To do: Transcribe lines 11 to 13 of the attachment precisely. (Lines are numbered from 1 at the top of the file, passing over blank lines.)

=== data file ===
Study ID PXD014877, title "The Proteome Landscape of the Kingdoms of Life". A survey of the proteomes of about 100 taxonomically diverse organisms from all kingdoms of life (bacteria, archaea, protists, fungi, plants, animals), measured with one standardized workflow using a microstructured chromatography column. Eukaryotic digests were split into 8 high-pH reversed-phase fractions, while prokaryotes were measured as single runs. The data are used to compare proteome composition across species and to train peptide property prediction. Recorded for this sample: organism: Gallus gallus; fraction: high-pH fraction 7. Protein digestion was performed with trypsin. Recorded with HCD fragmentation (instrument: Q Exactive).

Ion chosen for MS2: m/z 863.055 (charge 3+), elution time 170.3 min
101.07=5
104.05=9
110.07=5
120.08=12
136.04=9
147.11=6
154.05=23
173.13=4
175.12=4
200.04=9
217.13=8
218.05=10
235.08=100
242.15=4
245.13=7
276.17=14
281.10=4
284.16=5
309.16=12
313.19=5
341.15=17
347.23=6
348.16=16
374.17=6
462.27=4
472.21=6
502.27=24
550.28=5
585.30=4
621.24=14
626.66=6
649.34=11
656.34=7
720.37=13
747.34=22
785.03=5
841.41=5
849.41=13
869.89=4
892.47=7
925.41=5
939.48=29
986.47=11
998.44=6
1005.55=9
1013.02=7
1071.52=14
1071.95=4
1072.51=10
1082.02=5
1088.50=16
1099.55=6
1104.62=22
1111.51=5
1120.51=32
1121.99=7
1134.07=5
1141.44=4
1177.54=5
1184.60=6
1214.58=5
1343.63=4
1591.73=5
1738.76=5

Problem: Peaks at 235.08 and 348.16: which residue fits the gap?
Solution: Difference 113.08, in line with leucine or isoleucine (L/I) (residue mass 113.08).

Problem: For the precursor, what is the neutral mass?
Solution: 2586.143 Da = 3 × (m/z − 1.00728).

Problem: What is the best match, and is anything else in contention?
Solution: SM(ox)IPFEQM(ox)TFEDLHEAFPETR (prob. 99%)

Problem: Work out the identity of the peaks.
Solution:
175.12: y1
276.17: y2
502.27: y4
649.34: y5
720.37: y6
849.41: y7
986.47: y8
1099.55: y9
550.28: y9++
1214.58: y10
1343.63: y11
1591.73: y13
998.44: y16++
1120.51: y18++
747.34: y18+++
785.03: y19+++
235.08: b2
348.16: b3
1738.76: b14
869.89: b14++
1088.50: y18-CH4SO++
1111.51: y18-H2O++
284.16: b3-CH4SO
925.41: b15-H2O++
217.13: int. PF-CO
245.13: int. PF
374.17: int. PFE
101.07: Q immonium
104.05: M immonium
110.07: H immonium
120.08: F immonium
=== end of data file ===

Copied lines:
175.12=4
200.04=9
217.13=8